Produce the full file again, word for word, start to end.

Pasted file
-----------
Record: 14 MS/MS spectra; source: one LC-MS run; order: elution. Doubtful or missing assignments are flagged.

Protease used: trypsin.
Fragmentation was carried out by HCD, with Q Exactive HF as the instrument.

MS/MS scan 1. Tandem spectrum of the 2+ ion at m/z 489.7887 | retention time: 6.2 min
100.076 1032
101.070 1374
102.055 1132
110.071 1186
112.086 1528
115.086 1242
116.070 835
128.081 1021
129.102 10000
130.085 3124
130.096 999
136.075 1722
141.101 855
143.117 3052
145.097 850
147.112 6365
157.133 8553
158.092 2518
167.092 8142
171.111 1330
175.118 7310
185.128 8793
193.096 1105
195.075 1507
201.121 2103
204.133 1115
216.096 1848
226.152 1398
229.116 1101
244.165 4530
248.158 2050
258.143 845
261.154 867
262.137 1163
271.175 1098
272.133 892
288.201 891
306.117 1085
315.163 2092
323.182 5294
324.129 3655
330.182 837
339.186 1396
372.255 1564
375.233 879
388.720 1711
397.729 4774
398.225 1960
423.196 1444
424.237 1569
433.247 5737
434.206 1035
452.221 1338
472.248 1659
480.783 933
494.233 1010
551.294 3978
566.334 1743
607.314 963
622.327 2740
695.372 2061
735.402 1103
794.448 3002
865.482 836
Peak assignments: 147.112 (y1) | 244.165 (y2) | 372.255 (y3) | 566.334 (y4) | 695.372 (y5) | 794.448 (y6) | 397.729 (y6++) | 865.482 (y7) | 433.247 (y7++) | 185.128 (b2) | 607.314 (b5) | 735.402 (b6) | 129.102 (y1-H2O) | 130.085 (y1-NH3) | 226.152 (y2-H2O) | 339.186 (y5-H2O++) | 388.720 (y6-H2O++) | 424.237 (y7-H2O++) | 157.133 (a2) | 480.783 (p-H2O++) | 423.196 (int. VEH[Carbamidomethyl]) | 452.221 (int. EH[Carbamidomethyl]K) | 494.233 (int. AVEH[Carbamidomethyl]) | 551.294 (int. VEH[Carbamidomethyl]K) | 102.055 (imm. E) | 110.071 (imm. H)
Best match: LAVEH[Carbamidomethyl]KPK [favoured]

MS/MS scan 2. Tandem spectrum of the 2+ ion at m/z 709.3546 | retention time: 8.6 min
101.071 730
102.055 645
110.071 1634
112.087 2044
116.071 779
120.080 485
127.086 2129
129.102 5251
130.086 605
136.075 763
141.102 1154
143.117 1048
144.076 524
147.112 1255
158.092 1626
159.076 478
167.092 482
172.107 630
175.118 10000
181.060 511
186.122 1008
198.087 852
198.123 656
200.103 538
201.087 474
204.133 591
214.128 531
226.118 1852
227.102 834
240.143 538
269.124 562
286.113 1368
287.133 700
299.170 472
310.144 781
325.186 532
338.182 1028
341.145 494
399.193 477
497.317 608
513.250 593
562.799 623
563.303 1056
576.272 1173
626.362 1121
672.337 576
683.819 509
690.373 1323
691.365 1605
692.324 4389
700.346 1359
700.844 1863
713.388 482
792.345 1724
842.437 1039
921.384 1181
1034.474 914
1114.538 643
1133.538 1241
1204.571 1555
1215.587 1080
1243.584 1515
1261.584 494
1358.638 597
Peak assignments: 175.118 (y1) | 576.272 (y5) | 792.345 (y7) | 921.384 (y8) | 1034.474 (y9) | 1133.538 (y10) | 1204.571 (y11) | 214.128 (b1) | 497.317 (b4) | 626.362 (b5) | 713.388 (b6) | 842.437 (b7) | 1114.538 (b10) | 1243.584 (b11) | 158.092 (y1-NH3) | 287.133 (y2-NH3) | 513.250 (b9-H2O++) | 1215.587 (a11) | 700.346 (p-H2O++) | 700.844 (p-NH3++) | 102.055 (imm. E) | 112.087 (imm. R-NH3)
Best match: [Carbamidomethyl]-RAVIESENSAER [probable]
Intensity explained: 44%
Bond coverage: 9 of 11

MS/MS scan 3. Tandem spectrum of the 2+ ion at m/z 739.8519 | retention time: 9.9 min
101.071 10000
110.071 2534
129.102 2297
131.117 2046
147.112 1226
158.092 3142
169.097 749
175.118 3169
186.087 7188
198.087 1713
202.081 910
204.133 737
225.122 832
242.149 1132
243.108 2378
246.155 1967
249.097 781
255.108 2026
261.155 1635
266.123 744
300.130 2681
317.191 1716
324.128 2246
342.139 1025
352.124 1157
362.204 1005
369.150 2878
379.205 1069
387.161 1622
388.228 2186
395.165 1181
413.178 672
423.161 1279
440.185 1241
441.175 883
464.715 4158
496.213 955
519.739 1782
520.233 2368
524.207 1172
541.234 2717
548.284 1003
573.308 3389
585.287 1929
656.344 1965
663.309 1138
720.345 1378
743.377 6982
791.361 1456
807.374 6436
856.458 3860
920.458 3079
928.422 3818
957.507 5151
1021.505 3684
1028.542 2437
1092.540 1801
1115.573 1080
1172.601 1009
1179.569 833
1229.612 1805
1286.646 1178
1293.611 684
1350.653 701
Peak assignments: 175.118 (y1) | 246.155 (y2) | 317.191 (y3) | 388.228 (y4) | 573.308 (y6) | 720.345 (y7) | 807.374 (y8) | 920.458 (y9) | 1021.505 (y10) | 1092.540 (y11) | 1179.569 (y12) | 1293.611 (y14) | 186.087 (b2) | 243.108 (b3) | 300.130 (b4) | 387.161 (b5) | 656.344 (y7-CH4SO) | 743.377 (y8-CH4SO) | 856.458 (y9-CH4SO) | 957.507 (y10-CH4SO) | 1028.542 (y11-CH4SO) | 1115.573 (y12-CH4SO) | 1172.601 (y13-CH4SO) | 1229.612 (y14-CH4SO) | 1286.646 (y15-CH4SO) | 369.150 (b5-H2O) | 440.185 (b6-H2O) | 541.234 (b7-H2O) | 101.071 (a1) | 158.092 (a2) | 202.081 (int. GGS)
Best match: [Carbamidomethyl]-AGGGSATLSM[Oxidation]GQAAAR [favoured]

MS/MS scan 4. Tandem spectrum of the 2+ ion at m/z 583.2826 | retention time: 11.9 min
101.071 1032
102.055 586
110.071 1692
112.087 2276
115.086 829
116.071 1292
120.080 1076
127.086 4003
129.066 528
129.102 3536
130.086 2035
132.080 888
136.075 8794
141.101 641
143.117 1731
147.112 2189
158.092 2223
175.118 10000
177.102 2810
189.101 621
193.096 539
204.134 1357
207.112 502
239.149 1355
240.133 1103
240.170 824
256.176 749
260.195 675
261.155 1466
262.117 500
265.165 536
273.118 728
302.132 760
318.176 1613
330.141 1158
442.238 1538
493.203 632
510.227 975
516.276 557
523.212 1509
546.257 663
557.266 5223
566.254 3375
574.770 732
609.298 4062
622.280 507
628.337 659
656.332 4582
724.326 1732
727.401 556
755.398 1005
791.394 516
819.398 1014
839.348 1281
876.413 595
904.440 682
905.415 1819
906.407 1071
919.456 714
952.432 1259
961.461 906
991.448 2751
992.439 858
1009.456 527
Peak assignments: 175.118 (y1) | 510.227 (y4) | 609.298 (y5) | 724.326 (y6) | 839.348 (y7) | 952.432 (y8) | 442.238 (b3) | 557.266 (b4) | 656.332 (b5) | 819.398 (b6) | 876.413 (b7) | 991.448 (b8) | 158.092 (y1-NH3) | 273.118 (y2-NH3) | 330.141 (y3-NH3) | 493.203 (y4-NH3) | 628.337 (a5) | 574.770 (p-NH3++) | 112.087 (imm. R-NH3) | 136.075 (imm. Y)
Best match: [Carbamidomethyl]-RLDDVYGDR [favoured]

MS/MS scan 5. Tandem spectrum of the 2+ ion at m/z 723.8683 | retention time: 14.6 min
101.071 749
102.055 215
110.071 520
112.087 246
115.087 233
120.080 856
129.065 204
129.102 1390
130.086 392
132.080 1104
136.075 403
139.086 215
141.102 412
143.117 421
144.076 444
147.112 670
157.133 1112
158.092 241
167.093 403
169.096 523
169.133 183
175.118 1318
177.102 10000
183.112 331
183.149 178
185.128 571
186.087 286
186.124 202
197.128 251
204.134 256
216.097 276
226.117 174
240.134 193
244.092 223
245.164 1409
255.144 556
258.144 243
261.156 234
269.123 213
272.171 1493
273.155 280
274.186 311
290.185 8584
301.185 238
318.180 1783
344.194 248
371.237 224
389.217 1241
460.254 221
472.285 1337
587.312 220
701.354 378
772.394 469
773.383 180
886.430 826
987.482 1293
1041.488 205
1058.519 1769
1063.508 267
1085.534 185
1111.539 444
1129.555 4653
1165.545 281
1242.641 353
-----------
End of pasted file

Record: 14 MS/MS spectra; source: one LC-MS run; order: elution. Doubtful or missing assignments are flagged.

Protease used: trypsin.
Fragmentation was carried out by HCD, with Q Exactive HF as the instrument.

MS/MS scan 1. Tandem spectrum of the 2+ ion at m/z 489.7887 | retention time: 6.2 min
100.076 1032
101.070 1374
102.055 1132
110.071 1186
112.086 1528
115.086 1242
116.070 835
128.081 1021
129.102 10000
130.085 3124
130.096 999
136.075 1722
141.101 855
143.117 3052
145.097 850
147.112 6365
157.133 8553
158.092 2518
167.092 8142
171.111 1330
175.118 7310
185.128 8793
193.096 1105
195.075 1507
201.121 2103
204.133 1115
216.096 1848
226.152 1398
229.116 1101
244.165 4530
248.158 2050
258.143 845
261.154 867
262.137 1163
271.175 1098
272.133 892
288.201 891
306.117 1085
315.163 2092
323.182 5294
324.129 3655
330.182 837
339.186 1396
372.255 1564
375.233 879
388.720 1711
397.729 4774
398.225 1960
423.196 1444
424.237 1569
433.247 5737
434.206 1035
452.221 1338
472.248 1659
480.783 933
494.233 1010
551.294 3978
566.334 1743
607.314 963
622.327 2740
695.372 2061
735.402 1103
794.448 3002
865.482 836
Peak assignments: 147.112 (y1) | 244.165 (y2) | 372.255 (y3) | 566.334 (y4) | 695.372 (y5) | 794.448 (y6) | 397.729 (y6++) | 865.482 (y7) | 433.247 (y7++) | 185.128 (b2) | 607.314 (b5) | 735.402 (b6) | 129.102 (y1-H2O) | 130.085 (y1-NH3) | 226.152 (y2-H2O) | 339.186 (y5-H2O++) | 388.720 (y6-H2O++) | 424.237 (y7-H2O++) | 157.133 (a2) | 480.783 (p-H2O++) | 423.196 (int. VEH[Carbamidomethyl]) | 452.221 (int. EH[Carbamidomethyl]K) | 494.233 (int. AVEH[Carbamidomethyl]) | 551.294 (int. VEH[Carbamidomethyl]K) | 102.055 (imm. E) | 110.071 (imm. H)
Best match: LAVEH[Carbamidomethyl]KPK [favoured]

MS/MS scan 2. Tandem spectrum of the 2+ ion at m/z 709.3546 | retention time: 8.6 min
101.071 730
102.055 645
110.071 1634
112.087 2044
116.071 779
120.080 485
127.086 2129
129.102 5251
130.086 605
136.075 763
141.102 1154
143.117 1048
144.076 524
147.112 1255
158.092 1626
159.076 478
167.092 482
172.107 630
175.118 10000
181.060 511
186.122 1008
198.087 852
198.123 656
200.103 538
201.087 474
204.133 591
214.128 531
226.118 1852
227.102 834
240.143 538
269.124 562
286.113 1368
287.133 700
299.170 472
310.144 781
325.186 532
338.182 1028
341.145 494
399.193 477
497.317 608
513.250 593
562.799 623
563.303 1056
576.272 1173
626.362 1121
672.337 576
683.819 509
690.373 1323
691.365 1605
692.324 4389
700.346 1359
700.844 1863
713.388 482
792.345 1724
842.437 1039
921.384 1181
1034.474 914
1114.538 643
1133.538 1241
1204.571 1555
1215.587 1080
1243.584 1515
1261.584 494
1358.638 597
Peak assignments: 175.118 (y1) | 576.272 (y5) | 792.345 (y7) | 921.384 (y8) | 1034.474 (y9) | 1133.538 (y10) | 1204.571 (y11) | 214.128 (b1) | 497.317 (b4) | 626.362 (b5) | 713.388 (b6) | 842.437 (b7) | 1114.538 (b10) | 1243.584 (b11) | 158.092 (y1-NH3) | 287.133 (y2-NH3) | 513.250 (b9-H2O++) | 1215.587 (a11) | 700.346 (p-H2O++) | 700.844 (p-NH3++) | 102.055 (imm. E) | 112.087 (imm. R-NH3)
Best match: [Carbamidomethyl]-RAVIESENSAER [probable]
Intensity explained: 44%
Bond coverage: 9 of 11

MS/MS scan 3. Tandem spectrum of the 2+ ion at m/z 739.8519 | retention time: 9.9 min
101.071 10000
110.071 2534
129.102 2297
131.117 2046
147.112 1226
158.092 3142
169.097 749
175.118 3169
186.087 7188
198.087 1713
202.081 910
204.133 737
225.122 832
242.149 1132
243.108 2378
246.155 1967
249.097 781
255.108 2026
261.155 1635
266.123 744
300.130 2681
317.191 1716
324.128 2246
342.139 1025
352.124 1157
362.204 1005
369.150 2878
379.205 1069
387.161 1622
388.228 2186
395.165 1181
413.178 672
423.161 1279
440.185 1241
441.175 883
464.715 4158
496.213 955
519.739 1782
520.233 2368
524.207 1172
541.234 2717
548.284 1003
573.308 3389
585.287 1929
656.344 1965
663.309 1138
720.345 1378
743.377 6982
791.361 1456
807.374 6436
856.458 3860
920.458 3079
928.422 3818
957.507 5151
1021.505 3684
1028.542 2437
1092.540 1801
1115.573 1080
1172.601 1009
1179.569 833
1229.612 1805
1286.646 1178
1293.611 684
1350.653 701
Peak assignments: 175.118 (y1) | 246.155 (y2) | 317.191 (y3) | 388.228 (y4) | 573.308 (y6) | 720.345 (y7) | 807.374 (y8) | 920.458 (y9) | 1021.505 (y10) | 1092.540 (y11) | 1179.569 (y12) | 1293.611 (y14) | 186.087 (b2) | 243.108 (b3) | 300.130 (b4) | 387.161 (b5) | 656.344 (y7-CH4SO) | 743.377 (y8-CH4SO) | 856.458 (y9-CH4SO) | 957.507 (y10-CH4SO) | 1028.542 (y11-CH4SO) | 1115.573 (y12-CH4SO) | 1172.601 (y13-CH4SO) | 1229.612 (y14-CH4SO) | 1286.646 (y15-CH4SO) | 369.150 (b5-H2O) | 440.185 (b6-H2O) | 541.234 (b7-H2O) | 101.071 (a1) | 158.092 (a2) | 202.081 (int. GGS)
Best match: [Carbamidomethyl]-AGGGSATLSM[Oxidation]GQAAAR [favoured]

MS/MS scan 4. Tandem spectrum of the 2+ ion at m/z 583.2826 | retention time: 11.9 min
101.071 1032
102.055 586
110.071 1692
112.087 2276
115.086 829
116.071 1292
120.080 1076
127.086 4003
129.066 528
129.102 3536
130.086 2035
132.080 888
136.075 8794
141.101 641
143.117 1731
147.112 2189
158.092 2223
175.118 10000
177.102 2810
189.101 621
193.096 539
204.134 1357
207.112 502
239.149 1355
240.133 1103
240.170 824
256.176 749
260.195 675
261.155 1466
262.117 500
265.165 536
273.118 728
302.132 760
318.176 1613
330.141 1158
442.238 1538
493.203 632
510.227 975
516.276 557
523.212 1509
546.257 663
557.266 5223
566.254 3375
574.770 732
609.298 4062
622.280 507
628.337 659
656.332 4582
724.326 1732
727.401 556
755.398 1005
791.394 516
819.398 1014
839.348 1281
876.413 595
904.440 682
905.415 1819
906.407 1071
919.456 714
952.432 1259
961.461 906
991.448 2751
992.439 858
1009.456 527
Peak assignments: 175.118 (y1) | 510.227 (y4) | 609.298 (y5) | 724.326 (y6) | 839.348 (y7) | 952.432 (y8) | 442.238 (b3) | 557.266 (b4) | 656.332 (b5) | 819.398 (b6) | 876.413 (b7) | 991.448 (b8) | 158.092 (y1-NH3) | 273.118 (y2-NH3) | 330.141 (y3-NH3) | 493.203 (y4-NH3) | 628.337 (a5) | 574.770 (p-NH3++) | 112.087 (imm. R-NH3) | 136.075 (imm. Y)
Best match: [Carbamidomethyl]-RLDDVYGDR [favoured]

MS/MS scan 5. Tandem spectrum of the 2+ ion at m/z 723.8683 | retention time: 14.6 min
101.071 749
102.055 215
110.071 520
112.087 246
115.087 233
120.080 856
129.065 204
129.102 1390
130.086 392
132.080 1104
136.075 403
139.086 215
141.102 412
143.117 421
144.076 444
147.112 670
157.133 1112
158.092 241
167.093 403
169.096 523
169.133 183
175.118 1318
177.102 10000
183.112 331
183.149 178
185.128 571
186.087 286
186.124 202
197.128 251
204.134 256
216.097 276
226.117 174
240.134 193
244.092 223
245.164 1409
255.144 556
258.144 243
261.156 234
269.123 213
272.171 1493
273.155 280
274.186 311
290.185 8584
301.185 238
318.180 1783
344.194 248
371.237 224
389.217 1241
460.254 221
472.285 1337
587.312 220
701.354 378
772.394 469
773.383 180
886.430 826
987.482 1293
1041.488 205
1058.519 1769
1063.508 267
1085.534 185
1111.539 444
1129.555 4653
1165.545 281
1242.641 353